executive director of the basin-wide streamflow advocacy group, Rio Grande Restoration’ Past board officer of the Tamarisk Coalition, Consultant on the TCEQ/USACE Forgotten River project.

Steve participates actively in regional and state water planning forums and has served on a number of public water resource programs, including the Taos Regional Water Plan, Rio Grande/Rio Bravo Basin Coalition and the Middle Rio Grande ESA Collaborative Presently, he directs the Rio Chama Flow Optimization Project in collaboration with agency stakeholders and local communities.


Photograph of Rio Grande River by Steve Stockdale

Sierra Club Newsletter

Insider: The Sierra Club's Official Newsletter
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Editor’s note: The Insider team has decided to send out the newsletter on schedule today, but we cannot do so without first acknowledging the tragedy in Boston, which is paramount in our hearts and minds today. Our thoughts and prayers are with the victims, their families, and the great, proud city of Boston.


Video: Another Tar Sands Disaster Video: Another Tar Sands DisasterExxonMobil is doing everything it can to deflect attention from Mayflower, Arkansas, ever since the company’s pipeline spill on March 29 spewed 85,000 gallons of tar sands crude into the community. The company even managed to get a no-fly zone established over the town. But it’s not managing to hide the truth: tar sand pipelines are disasters waiting to happen. Watch this video of tar sands crude flowing through the streets of Mayflower. The public comment period on the far more massive Keystone XL tar sands pipeline ends April 22.

Tell President Obama and Secretary of State Kerry to reject Keystone XL!



GET OUT! Explore
GET OUT!The Sierra Club is hosting hundreds of events around the country to explore, enjoy, and protect the planet this Earth Month, from service trips to art walks to tree-plantings to tours of nature preserves to fishing, backpacking, and biking trips. You can also attend conferences, seminars, potlucks, coffeehouse get-togethers, film screenings, and more.

Join a GET OUT event near you or start your own.


Don't Frack with California<br />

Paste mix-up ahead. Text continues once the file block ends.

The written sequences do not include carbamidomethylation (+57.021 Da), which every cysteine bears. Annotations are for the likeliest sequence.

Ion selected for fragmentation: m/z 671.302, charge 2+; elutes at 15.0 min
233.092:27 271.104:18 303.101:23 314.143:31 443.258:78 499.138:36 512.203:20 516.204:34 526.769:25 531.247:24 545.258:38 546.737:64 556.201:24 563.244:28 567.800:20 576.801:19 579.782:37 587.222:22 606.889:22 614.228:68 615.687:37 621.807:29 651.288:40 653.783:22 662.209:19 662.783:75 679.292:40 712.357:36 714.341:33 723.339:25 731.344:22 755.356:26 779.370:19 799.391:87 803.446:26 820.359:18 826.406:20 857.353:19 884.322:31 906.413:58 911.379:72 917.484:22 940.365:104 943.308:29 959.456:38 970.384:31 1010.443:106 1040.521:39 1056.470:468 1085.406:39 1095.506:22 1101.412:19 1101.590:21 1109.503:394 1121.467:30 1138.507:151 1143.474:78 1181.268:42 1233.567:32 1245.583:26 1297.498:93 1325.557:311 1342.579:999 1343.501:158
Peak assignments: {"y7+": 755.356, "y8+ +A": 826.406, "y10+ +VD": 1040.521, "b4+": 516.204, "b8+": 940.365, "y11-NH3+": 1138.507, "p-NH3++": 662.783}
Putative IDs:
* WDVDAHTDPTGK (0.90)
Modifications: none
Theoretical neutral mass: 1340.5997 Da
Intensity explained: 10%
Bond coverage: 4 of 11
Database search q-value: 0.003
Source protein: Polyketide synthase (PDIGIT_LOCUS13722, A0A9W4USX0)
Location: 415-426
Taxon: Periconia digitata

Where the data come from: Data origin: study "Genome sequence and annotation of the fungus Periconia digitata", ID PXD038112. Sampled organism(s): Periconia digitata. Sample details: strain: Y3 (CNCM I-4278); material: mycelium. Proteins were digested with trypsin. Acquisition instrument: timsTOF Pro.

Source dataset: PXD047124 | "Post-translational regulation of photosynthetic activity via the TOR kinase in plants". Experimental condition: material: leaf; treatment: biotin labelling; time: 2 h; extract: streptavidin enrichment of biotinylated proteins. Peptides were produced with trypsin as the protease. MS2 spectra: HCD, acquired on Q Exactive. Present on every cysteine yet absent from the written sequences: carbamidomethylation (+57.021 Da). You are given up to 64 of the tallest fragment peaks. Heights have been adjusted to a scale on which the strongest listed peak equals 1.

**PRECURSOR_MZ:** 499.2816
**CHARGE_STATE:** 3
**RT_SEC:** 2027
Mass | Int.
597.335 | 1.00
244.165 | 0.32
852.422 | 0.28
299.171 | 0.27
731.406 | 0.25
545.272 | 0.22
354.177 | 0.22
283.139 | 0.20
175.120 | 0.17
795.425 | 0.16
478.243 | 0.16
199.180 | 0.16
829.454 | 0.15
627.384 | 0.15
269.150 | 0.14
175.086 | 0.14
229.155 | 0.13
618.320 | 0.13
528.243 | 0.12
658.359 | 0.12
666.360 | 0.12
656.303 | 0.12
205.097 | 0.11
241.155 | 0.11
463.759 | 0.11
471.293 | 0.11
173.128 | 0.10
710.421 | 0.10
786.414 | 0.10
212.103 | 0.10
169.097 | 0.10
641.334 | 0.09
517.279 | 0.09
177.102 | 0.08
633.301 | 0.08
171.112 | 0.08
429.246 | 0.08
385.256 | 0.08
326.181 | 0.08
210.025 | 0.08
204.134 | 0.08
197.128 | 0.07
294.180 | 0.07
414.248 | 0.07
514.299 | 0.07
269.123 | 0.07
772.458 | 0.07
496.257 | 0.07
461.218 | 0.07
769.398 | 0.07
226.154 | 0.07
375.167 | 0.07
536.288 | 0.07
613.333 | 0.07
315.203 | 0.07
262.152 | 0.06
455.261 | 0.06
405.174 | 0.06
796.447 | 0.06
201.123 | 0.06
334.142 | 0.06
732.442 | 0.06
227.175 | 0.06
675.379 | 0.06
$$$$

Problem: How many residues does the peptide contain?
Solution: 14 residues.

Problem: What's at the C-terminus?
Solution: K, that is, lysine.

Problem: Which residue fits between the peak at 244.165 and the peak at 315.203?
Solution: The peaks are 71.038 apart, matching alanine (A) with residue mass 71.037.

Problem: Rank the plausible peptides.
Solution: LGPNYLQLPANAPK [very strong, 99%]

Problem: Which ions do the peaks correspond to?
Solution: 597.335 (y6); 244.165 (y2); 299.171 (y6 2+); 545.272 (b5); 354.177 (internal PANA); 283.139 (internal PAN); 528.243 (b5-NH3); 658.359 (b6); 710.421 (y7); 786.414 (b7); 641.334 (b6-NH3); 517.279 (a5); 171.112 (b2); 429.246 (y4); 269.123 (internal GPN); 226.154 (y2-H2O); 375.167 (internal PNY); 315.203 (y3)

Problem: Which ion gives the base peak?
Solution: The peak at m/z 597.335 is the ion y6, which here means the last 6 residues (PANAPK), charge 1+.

Don’t Frack with CaliforniaThe Sierra Club and the Center for Biological Diversity won a landmark victory on April 8 when a federal judge ruled that federal authorities broke the law when they failed to consider the environmental impacts of fracking before they leased 2,700 acres of public land in Monterey and Fresno counties to oil and gas drillers. “The court recognized that fracking is different from the oil and gas development that California has known thus far,” said Sierra Club attorney Nathan Matthews. “Fracking and modern unconventional production have changed the game.”

Ask President Obama to protect our public lands and communities from fracking.

Photo by EcoFlight


No More Deepwater Horizons No More Deepwater HorizonsThree years ago this week, one of the worst environmental disasters in our nation’s history occurred when an explosion on BP’s Deepwater Horizon rig killed 11 people and gushed millions of barrels of oil into the Gulf of Mexico. But despite numerous recent disasters — from Shell’s rig running ashore in Alaska to ExxonMobil’s pipeline spill in Arkansas last month — Big Oil wants to double down on more dangerous drilling in the Arctic and off our coasts, as well as build the Keystone XL tar sands pipeline.

Tell President Obama we need to protect our communities, coasts, and public lands from dangerous oil and gas drilling and spills.

Photo by Julie Dermansky

Thomas Linzey on The Journey Home

Tune in and listen to Diego Mulligan interviewing Thomas Linzey,
the senior legal counsel for the Environmental Legal Defense
Fund, CELDF, during his radio show.

DATE:  Tuesday, April 16th, 2013
TIME:  5:00-6:00 pm Mountain time
WHAT:  “The Journey Home” radio show, hosted by Diego Mulligan
RADIO:   KSFR 101.1 FM – Santa Fe Public Radio
Tune in live/streaming

http://www.ksfr.org/

Thomas Linzey and Mari Margil, CELDF, will be presenting a
Democracy School in Santa Fe the week of April 19th-20th.